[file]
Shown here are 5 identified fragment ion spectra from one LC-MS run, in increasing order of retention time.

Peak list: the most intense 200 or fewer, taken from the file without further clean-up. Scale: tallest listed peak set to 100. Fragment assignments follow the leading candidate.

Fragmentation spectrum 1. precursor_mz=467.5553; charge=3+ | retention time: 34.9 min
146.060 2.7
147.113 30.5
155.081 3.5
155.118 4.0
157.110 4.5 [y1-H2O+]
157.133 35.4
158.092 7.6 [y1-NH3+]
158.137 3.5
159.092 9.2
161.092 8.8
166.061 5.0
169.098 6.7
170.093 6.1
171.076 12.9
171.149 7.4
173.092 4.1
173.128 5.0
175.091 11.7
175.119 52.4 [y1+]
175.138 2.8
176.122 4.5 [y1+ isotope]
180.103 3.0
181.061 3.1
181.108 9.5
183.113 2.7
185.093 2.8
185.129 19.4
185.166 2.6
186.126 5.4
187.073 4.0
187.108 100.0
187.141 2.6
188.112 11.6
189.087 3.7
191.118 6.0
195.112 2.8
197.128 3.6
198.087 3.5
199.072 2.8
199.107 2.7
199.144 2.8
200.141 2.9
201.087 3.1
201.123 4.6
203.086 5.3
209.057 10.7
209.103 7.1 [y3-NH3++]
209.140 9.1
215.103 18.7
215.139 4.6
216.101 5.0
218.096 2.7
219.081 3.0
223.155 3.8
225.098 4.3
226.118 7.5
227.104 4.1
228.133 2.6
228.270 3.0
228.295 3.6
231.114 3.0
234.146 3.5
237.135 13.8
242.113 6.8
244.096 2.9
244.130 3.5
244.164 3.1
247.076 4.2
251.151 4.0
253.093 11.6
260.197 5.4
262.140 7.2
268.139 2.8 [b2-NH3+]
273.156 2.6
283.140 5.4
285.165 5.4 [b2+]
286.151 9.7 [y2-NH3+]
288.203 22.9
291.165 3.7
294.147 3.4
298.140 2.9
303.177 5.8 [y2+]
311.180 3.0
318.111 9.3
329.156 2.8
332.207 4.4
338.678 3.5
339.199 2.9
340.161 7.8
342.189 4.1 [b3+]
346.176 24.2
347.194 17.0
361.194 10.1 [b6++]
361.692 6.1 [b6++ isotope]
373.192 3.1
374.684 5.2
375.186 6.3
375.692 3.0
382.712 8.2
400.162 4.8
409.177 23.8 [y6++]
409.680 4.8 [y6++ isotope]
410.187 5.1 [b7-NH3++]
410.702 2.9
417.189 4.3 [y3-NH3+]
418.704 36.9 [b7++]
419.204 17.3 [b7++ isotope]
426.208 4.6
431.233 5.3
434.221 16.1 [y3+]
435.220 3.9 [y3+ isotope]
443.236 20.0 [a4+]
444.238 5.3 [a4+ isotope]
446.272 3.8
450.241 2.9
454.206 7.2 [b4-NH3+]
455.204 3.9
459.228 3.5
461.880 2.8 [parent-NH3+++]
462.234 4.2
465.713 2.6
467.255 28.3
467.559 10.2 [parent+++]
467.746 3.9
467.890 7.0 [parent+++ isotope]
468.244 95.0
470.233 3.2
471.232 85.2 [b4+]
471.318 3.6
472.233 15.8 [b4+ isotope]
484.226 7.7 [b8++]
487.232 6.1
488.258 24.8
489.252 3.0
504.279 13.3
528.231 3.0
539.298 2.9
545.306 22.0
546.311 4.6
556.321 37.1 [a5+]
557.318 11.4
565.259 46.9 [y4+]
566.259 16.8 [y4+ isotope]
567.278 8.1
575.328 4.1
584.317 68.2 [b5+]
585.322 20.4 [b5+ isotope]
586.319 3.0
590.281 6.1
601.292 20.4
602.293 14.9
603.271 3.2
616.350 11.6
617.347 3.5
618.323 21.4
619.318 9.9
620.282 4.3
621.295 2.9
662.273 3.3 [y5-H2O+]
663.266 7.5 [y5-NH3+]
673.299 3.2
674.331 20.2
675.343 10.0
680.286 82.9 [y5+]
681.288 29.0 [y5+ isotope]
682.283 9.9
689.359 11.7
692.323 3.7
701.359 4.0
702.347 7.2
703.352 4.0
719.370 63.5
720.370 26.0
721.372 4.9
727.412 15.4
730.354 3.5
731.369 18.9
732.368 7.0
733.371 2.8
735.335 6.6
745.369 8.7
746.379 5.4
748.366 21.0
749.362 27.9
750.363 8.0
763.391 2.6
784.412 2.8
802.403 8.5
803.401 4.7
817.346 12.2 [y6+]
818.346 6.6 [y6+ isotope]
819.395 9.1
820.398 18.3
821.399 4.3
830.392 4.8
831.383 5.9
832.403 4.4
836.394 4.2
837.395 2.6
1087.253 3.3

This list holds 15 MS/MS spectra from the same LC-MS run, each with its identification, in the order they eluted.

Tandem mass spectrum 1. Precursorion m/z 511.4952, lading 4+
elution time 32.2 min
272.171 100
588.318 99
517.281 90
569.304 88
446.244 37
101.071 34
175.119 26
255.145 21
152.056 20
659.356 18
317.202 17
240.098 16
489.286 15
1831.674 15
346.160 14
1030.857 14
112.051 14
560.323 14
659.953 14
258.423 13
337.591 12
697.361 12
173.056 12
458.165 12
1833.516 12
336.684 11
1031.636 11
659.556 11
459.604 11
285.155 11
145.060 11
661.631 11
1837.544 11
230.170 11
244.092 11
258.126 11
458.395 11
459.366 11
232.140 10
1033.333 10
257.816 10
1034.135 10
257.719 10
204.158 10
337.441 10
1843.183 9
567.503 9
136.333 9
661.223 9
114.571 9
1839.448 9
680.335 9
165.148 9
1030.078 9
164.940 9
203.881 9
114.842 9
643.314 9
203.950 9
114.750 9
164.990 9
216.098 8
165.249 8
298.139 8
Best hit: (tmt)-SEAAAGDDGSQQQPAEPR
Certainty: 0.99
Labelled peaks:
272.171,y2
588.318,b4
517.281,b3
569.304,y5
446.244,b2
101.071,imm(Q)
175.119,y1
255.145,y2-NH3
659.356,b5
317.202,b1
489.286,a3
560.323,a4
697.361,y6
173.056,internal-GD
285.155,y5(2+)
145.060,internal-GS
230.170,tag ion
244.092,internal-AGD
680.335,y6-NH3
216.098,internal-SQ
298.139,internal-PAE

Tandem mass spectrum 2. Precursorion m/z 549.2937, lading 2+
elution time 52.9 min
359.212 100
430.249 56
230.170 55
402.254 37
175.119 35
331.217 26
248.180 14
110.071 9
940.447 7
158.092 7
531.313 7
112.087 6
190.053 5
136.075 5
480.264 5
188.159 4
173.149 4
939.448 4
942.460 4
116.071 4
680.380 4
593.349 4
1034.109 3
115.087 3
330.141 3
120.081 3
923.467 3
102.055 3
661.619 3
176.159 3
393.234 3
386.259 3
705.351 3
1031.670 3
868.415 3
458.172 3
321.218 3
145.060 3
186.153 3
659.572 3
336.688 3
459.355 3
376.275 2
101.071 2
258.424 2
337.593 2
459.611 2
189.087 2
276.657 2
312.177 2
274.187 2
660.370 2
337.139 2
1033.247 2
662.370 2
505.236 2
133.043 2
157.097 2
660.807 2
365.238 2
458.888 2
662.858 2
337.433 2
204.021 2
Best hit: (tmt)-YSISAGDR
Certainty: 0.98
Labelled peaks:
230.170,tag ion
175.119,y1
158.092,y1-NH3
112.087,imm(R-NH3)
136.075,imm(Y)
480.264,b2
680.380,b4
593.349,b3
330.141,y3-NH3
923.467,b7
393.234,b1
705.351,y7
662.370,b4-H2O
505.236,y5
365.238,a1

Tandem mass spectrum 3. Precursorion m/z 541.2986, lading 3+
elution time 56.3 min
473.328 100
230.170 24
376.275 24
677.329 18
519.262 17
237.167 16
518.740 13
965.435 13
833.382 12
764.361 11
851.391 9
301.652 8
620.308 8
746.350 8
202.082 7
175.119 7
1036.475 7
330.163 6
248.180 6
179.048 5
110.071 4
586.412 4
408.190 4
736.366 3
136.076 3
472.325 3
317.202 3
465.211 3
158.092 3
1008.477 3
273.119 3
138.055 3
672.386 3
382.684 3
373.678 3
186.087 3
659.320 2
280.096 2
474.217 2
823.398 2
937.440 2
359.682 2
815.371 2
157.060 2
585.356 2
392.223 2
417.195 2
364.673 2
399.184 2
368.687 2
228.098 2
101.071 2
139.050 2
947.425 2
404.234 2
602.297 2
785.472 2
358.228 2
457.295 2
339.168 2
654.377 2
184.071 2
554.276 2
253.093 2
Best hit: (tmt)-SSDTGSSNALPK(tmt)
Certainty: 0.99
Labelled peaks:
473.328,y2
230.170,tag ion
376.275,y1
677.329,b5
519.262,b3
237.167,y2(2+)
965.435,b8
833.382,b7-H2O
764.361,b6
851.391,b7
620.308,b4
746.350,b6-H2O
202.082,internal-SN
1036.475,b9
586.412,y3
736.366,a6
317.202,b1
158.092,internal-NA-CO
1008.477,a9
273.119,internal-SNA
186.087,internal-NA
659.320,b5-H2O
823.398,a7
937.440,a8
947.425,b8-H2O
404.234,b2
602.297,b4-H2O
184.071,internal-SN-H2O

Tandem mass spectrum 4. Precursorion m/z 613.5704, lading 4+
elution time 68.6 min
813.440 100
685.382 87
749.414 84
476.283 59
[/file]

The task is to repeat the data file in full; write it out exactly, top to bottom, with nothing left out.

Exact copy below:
Shown here are 5 identified fragment ion spectra from one LC-MS run, in increasing order of retention time.

Peak list: the most intense 200 or fewer, taken from the file without further clean-up. Scale: tallest listed peak set to 100. Fragment assignments follow the leading candidate.

Fragmentation spectrum 1. precursor_mz=467.5553; charge=3+ | retention time: 34.9 min
146.060 2.7
147.113 30.5
155.081 3.5
155.118 4.0
157.110 4.5 [y1-H2O+]
157.133 35.4
158.092 7.6 [y1-NH3+]
158.137 3.5
159.092 9.2
161.092 8.8
166.061 5.0
169.098 6.7
170.093 6.1
171.076 12.9
171.149 7.4
173.092 4.1
173.128 5.0
175.091 11.7
175.119 52.4 [y1+]
175.138 2.8
176.122 4.5 [y1+ isotope]
180.103 3.0
181.061 3.1
181.108 9.5
183.113 2.7
185.093 2.8
185.129 19.4
185.166 2.6
186.126 5.4
187.073 4.0
187.108 100.0
187.141 2.6
188.112 11.6
189.087 3.7
191.118 6.0
195.112 2.8
197.128 3.6
198.087 3.5
199.072 2.8
199.107 2.7
199.144 2.8
200.141 2.9
201.087 3.1
201.123 4.6
203.086 5.3
209.057 10.7
209.103 7.1 [y3-NH3++]
209.140 9.1
215.103 18.7
215.139 4.6
216.101 5.0
218.096 2.7
219.081 3.0
223.155 3.8
225.098 4.3
226.118 7.5
227.104 4.1
228.133 2.6
228.270 3.0
228.295 3.6
231.114 3.0
234.146 3.5
237.135 13.8
242.113 6.8
244.096 2.9
244.130 3.5
244.164 3.1
247.076 4.2
251.151 4.0
253.093 11.6
260.197 5.4
262.140 7.2
268.139 2.8 [b2-NH3+]
273.156 2.6
283.140 5.4
285.165 5.4 [b2+]
286.151 9.7 [y2-NH3+]
288.203 22.9
291.165 3.7
294.147 3.4
298.140 2.9
303.177 5.8 [y2+]
311.180 3.0
318.111 9.3
329.156 2.8
332.207 4.4
338.678 3.5
339.199 2.9
340.161 7.8
342.189 4.1 [b3+]
346.176 24.2
347.194 17.0
361.194 10.1 [b6++]
361.692 6.1 [b6++ isotope]
373.192 3.1
374.684 5.2
375.186 6.3
375.692 3.0
382.712 8.2
400.162 4.8
409.177 23.8 [y6++]
409.680 4.8 [y6++ isotope]
410.187 5.1 [b7-NH3++]
410.702 2.9
417.189 4.3 [y3-NH3+]
418.704 36.9 [b7++]
419.204 17.3 [b7++ isotope]
426.208 4.6
431.233 5.3
434.221 16.1 [y3+]
435.220 3.9 [y3+ isotope]
443.236 20.0 [a4+]
444.238 5.3 [a4+ isotope]
446.272 3.8
450.241 2.9
454.206 7.2 [b4-NH3+]
455.204 3.9
459.228 3.5
461.880 2.8 [parent-NH3+++]
462.234 4.2
465.713 2.6
467.255 28.3
467.559 10.2 [parent+++]
467.746 3.9
467.890 7.0 [parent+++ isotope]
468.244 95.0
470.233 3.2
471.232 85.2 [b4+]
471.318 3.6
472.233 15.8 [b4+ isotope]
484.226 7.7 [b8++]
487.232 6.1
488.258 24.8
489.252 3.0
504.279 13.3
528.231 3.0
539.298 2.9
545.306 22.0
546.311 4.6
556.321 37.1 [a5+]
557.318 11.4
565.259 46.9 [y4+]
566.259 16.8 [y4+ isotope]
567.278 8.1
575.328 4.1
584.317 68.2 [b5+]
585.322 20.4 [b5+ isotope]
586.319 3.0
590.281 6.1
601.292 20.4
602.293 14.9
603.271 3.2
616.350 11.6
617.347 3.5
618.323 21.4
619.318 9.9
620.282 4.3
621.295 2.9
662.273 3.3 [y5-H2O+]
663.266 7.5 [y5-NH3+]
673.299 3.2
674.331 20.2
675.343 10.0
680.286 82.9 [y5+]
681.288 29.0 [y5+ isotope]
682.283 9.9
689.359 11.7
692.323 3.7
701.359 4.0
702.347 7.2
703.352 4.0
719.370 63.5
720.370 26.0
721.372 4.9
727.412 15.4
730.354 3.5
731.369 18.9
732.368 7.0
733.371 2.8
735.335 6.6
745.369 8.7
746.379 5.4
748.366 21.0
749.362 27.9
750.363 8.0
763.391 2.6
784.412 2.8
802.403 8.5
803.401 4.7
817.346 12.2 [y6+]
818.346 6.6 [y6+ isotope]
819.395 9.1
820.398 18.3
821.399 4.3
830.392 4.8
831.383 5.9
832.403 4.4
836.394 4.2
837.395 2.6
1087.253 3.3

This list holds 15 MS/MS spectra from the same LC-MS run, each with its identification, in the order they eluted.

Tandem mass spectrum 1. Precursorion m/z 511.4952, lading 4+
elution time 32.2 min
272.171 100
588.318 99
517.281 90
569.304 88
446.244 37
101.071 34
175.119 26
255.145 21
152.056 20
659.356 18
317.202 17
240.098 16
489.286 15
1831.674 15
346.160 14
1030.857 14
112.051 14
560.323 14
659.953 14
258.423 13
337.591 12
697.361 12
173.056 12
458.165 12
1833.516 12
336.684 11
1031.636 11
659.556 11
459.604 11
285.155 11
145.060 11
661.631 11
1837.544 11
230.170 11
244.092 11
258.126 11
458.395 11
459.366 11
232.140 10
1033.333 10
257.816 10
1034.135 10
257.719 10
204.158 10
337.441 10
1843.183 9
567.503 9
136.333 9
661.223 9
114.571 9
1839.448 9
680.335 9
165.148 9
1030.078 9
164.940 9
203.881 9
114.842 9
643.314 9
203.950 9
114.750 9
164.990 9
216.098 8
165.249 8
298.139 8
Best hit: (tmt)-SEAAAGDDGSQQQPAEPR
Certainty: 0.99
Labelled peaks:
272.171,y2
588.318,b4
517.281,b3
569.304,y5
446.244,b2
101.071,imm(Q)
175.119,y1
255.145,y2-NH3
659.356,b5
317.202,b1
489.286,a3
560.323,a4
697.361,y6
173.056,internal-GD
285.155,y5(2+)
145.060,internal-GS
230.170,tag ion
244.092,internal-AGD
680.335,y6-NH3
216.098,internal-SQ
298.139,internal-PAE

Tandem mass spectrum 2. Precursorion m/z 549.2937, lading 2+
elution time 52.9 min
359.212 100
430.249 56
230.170 55
402.254 37
175.119 35
331.217 26
248.180 14
110.071 9
940.447 7
158.092 7
531.313 7
112.087 6
190.053 5
136.075 5
480.264 5
188.159 4
173.149 4
939.448 4
942.460 4
116.071 4
680.380 4
593.349 4
1034.109 3
115.087 3
330.141 3
120.081 3
923.467 3
102.055 3
661.619 3
176.159 3
393.234 3
386.259 3
705.351 3
1031.670 3
868.415 3
458.172 3
321.218 3
145.060 3
186.153 3
659.572 3
336.688 3
459.355 3
376.275 2
101.071 2
258.424 2
337.593 2
459.611 2
189.087 2
276.657 2
312.177 2
274.187 2
660.370 2
337.139 2
1033.247 2
662.370 2
505.236 2
133.043 2
157.097 2
660.807 2
365.238 2
458.888 2
662.858 2
337.433 2
204.021 2
Best hit: (tmt)-YSISAGDR
Certainty: 0.98
Labelled peaks:
230.170,tag ion
175.119,y1
158.092,y1-NH3
112.087,imm(R-NH3)
136.075,imm(Y)
480.264,b2
680.380,b4
593.349,b3
330.141,y3-NH3
923.467,b7
393.234,b1
705.351,y7
662.370,b4-H2O
505.236,y5
365.238,a1

Tandem mass spectrum 3. Precursorion m/z 541.2986, lading 3+
elution time 56.3 min
473.328 100
230.170 24
376.275 24
677.329 18
519.262 17
237.167 16
518.740 13
965.435 13
833.382 12
764.361 11
851.391 9
301.652 8
620.308 8
746.350 8
202.082 7
175.119 7
1036.475 7
330.163 6
248.180 6
179.048 5
110.071 4
586.412 4
408.190 4
736.366 3
136.076 3
472.325 3
317.202 3
465.211 3
158.092 3
1008.477 3
273.119 3
138.055 3
672.386 3
382.684 3
373.678 3
186.087 3
659.320 2
280.096 2
474.217 2
823.398 2
937.440 2
359.682 2
815.371 2
157.060 2
585.356 2
392.223 2
417.195 2
364.673 2
399.184 2
368.687 2
228.098 2
101.071 2
139.050 2
947.425 2
404.234 2
602.297 2
785.472 2
358.228 2
457.295 2
339.168 2
654.377 2
184.071 2
554.276 2
253.093 2
Best hit: (tmt)-SSDTGSSNALPK(tmt)
Certainty: 0.99
Labelled peaks:
473.328,y2
230.170,tag ion
376.275,y1
677.329,b5
519.262,b3
237.167,y2(2+)
965.435,b8
833.382,b7-H2O
764.361,b6
851.391,b7
620.308,b4
746.350,b6-H2O
202.082,internal-SN
1036.475,b9
586.412,y3
736.366,a6
317.202,b1
158.092,internal-NA-CO
1008.477,a9
273.119,internal-SNA
186.087,internal-NA
659.320,b5-H2O
823.398,a7
937.440,a8
947.425,b8-H2O
404.234,b2
602.297,b4-H2O
184.071,internal-SN-H2O

Tandem mass spectrum 4. Precursorion m/z 613.5704, lading 4+
elution time 68.6 min
813.440 100
685.382 87
749.414 84
476.283 59